Mortgage default rate is an indicator of housing health.
A high level of default implies that something in the market is going badly. It means more borrowers can no longer afford to pay their credit obligations, which in turn signifies a negative economic situation.
For this reason, default figures and statistics matter and are therefore monitored regularly.
The most current data parsed is then compared to data in the past to identify growth, declines, or steadfastness and how it computes along with other current market factors to achieve a broader economic understanding.
One such tool that helps collect data on default rates is the S&P/ExperianConsumer Credit Default Indices. The indices reflect changes in consumer credit defaults. Aside from mortgage defaults, it also includes bank card and auto loan default rates.
Per its latest report, it was found that first mortgage defaults continue to be at its lowest within the past decade.
Compared to June’s data, the July figure increased by 2 basis points to 0.62 percent – not much difference from last year’s 0.66 percent.
Despite this slight climb, however, July’s default rate is still the lowest in a ten-year period, defeating the previous year’s record.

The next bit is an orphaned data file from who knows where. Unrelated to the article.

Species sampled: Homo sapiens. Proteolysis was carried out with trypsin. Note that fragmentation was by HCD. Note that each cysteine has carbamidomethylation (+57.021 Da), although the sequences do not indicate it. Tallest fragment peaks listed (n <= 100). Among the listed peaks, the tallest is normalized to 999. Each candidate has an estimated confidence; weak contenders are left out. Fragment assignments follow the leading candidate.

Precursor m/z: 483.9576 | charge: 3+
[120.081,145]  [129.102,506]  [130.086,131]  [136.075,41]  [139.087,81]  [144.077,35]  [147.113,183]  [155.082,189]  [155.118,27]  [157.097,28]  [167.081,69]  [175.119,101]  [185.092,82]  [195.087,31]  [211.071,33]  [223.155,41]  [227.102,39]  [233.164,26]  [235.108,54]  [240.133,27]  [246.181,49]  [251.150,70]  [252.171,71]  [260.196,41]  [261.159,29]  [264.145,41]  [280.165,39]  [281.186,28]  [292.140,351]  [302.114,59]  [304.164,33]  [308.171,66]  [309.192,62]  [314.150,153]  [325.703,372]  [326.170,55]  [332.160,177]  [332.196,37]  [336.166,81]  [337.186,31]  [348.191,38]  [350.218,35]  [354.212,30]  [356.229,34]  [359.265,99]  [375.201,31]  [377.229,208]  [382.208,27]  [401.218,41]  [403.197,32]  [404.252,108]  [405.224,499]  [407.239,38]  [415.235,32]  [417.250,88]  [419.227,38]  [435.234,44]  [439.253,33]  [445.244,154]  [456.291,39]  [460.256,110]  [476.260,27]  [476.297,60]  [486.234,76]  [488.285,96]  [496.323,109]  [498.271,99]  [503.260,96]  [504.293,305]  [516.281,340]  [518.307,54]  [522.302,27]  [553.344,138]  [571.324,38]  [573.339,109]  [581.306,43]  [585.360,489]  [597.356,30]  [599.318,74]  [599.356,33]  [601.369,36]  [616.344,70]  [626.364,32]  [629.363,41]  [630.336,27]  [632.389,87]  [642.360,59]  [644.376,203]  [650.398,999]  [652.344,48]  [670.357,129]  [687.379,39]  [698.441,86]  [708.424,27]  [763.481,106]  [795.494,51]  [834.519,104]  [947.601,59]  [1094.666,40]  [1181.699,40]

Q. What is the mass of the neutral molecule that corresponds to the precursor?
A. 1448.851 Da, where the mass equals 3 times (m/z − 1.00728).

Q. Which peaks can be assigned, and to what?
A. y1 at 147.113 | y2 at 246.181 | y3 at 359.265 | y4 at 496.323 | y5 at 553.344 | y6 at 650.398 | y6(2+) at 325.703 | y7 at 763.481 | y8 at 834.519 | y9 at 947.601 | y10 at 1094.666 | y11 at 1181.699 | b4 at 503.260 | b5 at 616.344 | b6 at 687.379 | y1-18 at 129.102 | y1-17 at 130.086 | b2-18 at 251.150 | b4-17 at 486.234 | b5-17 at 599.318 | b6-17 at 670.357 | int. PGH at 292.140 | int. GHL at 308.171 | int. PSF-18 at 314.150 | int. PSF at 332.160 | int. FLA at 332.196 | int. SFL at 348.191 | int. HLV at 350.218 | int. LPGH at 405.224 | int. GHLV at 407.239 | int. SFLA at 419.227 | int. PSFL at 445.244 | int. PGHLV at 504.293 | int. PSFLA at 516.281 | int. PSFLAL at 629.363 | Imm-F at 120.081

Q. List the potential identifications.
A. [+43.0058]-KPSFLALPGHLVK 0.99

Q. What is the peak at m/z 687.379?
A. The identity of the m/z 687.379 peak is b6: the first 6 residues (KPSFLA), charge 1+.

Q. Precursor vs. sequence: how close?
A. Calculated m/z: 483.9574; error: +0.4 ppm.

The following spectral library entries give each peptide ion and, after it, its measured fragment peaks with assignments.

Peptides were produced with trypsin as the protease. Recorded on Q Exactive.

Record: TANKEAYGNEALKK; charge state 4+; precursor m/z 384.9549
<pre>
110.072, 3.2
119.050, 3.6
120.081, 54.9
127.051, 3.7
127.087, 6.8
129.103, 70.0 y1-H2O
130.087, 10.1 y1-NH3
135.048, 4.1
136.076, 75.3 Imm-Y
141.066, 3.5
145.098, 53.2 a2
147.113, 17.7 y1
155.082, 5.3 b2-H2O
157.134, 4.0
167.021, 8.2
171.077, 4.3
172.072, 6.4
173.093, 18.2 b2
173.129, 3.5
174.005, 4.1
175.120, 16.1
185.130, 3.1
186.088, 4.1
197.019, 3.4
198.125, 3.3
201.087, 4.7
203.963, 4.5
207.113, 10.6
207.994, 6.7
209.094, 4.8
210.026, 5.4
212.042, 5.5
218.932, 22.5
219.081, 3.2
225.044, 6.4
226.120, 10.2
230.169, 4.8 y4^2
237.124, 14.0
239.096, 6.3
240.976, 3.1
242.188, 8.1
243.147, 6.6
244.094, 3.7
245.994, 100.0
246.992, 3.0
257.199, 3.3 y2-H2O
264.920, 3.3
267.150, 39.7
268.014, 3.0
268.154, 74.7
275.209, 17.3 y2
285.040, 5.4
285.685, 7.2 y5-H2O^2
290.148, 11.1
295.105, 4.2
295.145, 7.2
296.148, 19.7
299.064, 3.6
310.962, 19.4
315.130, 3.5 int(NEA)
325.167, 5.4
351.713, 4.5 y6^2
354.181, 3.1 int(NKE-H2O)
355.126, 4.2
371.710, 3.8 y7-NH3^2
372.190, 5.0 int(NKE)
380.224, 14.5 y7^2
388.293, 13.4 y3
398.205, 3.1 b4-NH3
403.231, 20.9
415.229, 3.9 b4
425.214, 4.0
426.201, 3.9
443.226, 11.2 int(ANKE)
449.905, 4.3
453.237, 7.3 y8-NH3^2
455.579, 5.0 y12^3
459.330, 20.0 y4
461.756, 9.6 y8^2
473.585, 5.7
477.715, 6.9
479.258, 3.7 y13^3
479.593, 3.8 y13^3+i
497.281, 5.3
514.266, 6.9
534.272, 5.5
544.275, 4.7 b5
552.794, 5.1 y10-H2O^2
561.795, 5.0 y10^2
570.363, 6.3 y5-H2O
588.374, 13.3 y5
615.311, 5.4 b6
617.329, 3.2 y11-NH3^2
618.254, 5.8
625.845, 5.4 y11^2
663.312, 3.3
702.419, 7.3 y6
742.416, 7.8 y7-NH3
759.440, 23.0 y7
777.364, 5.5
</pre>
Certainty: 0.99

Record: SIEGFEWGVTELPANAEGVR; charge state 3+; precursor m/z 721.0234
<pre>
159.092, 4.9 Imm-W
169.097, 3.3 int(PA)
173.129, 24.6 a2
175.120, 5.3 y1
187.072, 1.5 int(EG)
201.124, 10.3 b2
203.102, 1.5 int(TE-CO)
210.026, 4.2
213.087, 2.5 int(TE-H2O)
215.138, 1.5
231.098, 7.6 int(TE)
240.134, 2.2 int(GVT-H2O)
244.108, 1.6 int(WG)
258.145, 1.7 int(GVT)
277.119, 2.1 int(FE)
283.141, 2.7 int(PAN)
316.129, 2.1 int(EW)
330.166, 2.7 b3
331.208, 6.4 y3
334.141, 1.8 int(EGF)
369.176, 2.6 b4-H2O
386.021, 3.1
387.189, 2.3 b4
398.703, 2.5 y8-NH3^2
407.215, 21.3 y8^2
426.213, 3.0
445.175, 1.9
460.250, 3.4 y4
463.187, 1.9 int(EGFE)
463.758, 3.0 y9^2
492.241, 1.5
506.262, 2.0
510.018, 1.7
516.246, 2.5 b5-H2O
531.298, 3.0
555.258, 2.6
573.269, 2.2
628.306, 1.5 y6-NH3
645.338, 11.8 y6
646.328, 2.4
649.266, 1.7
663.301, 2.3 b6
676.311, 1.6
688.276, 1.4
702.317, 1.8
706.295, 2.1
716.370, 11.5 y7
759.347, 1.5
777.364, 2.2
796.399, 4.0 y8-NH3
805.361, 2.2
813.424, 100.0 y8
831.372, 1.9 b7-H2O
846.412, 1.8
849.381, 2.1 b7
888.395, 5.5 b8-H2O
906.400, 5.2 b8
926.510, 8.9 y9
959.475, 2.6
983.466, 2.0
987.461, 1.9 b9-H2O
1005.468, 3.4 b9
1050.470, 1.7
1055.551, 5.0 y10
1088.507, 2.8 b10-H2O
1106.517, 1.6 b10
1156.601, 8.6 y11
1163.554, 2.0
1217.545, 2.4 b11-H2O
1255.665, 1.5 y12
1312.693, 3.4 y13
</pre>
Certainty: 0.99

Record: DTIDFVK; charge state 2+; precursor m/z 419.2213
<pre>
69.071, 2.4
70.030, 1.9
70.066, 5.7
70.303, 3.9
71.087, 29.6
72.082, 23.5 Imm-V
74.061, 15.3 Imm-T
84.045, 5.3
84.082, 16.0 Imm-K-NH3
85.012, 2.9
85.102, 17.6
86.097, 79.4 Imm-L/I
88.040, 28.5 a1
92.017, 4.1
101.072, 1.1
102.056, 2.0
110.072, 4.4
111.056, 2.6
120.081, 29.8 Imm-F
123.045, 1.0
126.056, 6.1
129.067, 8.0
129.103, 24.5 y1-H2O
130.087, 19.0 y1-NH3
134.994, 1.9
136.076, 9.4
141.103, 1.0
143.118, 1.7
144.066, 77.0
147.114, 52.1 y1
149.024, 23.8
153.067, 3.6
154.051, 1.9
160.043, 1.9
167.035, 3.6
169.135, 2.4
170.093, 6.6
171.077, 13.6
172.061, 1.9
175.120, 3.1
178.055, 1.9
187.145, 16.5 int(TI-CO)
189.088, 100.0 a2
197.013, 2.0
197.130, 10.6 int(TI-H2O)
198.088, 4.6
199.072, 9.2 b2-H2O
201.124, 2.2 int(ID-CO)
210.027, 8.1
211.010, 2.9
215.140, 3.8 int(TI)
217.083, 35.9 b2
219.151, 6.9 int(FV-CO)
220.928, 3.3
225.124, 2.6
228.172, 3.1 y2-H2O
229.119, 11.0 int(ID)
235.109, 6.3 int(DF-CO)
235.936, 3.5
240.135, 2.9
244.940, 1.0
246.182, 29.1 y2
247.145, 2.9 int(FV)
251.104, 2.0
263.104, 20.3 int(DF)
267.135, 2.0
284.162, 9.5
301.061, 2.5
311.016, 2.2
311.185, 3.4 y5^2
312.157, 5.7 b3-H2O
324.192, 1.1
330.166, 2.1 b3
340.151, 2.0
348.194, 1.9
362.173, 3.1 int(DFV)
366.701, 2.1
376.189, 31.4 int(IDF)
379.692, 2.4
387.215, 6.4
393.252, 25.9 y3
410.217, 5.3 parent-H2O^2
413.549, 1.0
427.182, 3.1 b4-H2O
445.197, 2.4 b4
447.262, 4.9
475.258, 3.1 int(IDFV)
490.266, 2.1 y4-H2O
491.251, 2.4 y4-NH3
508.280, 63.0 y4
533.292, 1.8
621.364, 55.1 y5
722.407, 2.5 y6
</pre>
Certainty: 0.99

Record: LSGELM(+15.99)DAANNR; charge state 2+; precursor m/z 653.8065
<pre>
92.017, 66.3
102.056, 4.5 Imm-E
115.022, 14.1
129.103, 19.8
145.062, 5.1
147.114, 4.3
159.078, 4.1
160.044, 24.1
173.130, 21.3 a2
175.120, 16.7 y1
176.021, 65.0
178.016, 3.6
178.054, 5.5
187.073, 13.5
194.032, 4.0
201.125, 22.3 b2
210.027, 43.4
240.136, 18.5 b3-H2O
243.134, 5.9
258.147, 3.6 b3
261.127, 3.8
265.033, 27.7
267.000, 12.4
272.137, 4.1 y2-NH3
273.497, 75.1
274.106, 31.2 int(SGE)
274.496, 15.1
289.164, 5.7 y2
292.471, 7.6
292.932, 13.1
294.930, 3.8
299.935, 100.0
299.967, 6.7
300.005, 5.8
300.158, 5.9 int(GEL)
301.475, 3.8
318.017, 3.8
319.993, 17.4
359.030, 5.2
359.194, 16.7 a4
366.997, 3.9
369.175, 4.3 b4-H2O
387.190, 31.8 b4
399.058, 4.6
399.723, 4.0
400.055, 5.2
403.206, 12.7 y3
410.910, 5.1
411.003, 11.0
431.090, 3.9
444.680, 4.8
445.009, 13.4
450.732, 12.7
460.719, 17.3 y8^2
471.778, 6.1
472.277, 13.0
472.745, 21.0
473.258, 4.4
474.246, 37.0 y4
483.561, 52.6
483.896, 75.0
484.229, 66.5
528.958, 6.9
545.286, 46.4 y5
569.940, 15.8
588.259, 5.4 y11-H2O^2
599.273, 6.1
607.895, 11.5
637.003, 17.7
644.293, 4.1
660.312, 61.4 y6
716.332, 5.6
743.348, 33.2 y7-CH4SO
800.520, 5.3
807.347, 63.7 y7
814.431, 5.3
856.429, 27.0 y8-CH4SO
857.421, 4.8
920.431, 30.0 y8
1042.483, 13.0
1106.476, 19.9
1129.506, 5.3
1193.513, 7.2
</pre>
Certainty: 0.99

“Based on national averages, consumers are in good financial shape,” says managing director and chairman of the index committee at S&P Dow Jones Indices, David Blitzer.
Blitzer adds that these default levels were at par with those seen before the financial crisis.
Not just mortgage
The low default levels is a situation not unique to the first mortgage market.
Default rates for auto loan has also been in its lowest level in 10 years. This is a notable information, given the rumors of a possible auto loan crisis.
Meanwhile, default rates on bank cards remain steady.
Growing credit market
As more consumers get familiar with the dynamics of the credit process, more of them are also entering the system, resulting to a higher consumer credit outstanding which is now at 5.7 percent, an all-time high.
The report also included consumer default rates data from the top five major cities in the US.
New York experienced the most decrease on a month-to-month comparison but looking at the data last year, Miami had the the highest decline.
The consumer default data came briefly after the jobs report posting for July just two weeks back.
There were 209,000 jobs added in July, above the projected 183,000. Employment rate also improved to an all new high at 153.5 million, while unemployment numbers remain steady.
Juxtaposing the two data together, the new default numbers make sense. The low number of defaults, however, can be attributed to different factors. The low interest rate is one.
When the market hit historically low rates last year – a phenomenon that occurred after Britain’s decision to exit the European Union, many homeowners took advantage and refinanced.
This helped many of those who were approaching delinquent status renew their mortgage terms and get a lower rate, effectively reducing their monthly home loan payments.
It does seem like the good times for US housing. But with perpetuating issues in inventory scarcity and rising home prices, it’s too early to tell whether we get to enjoy it or not.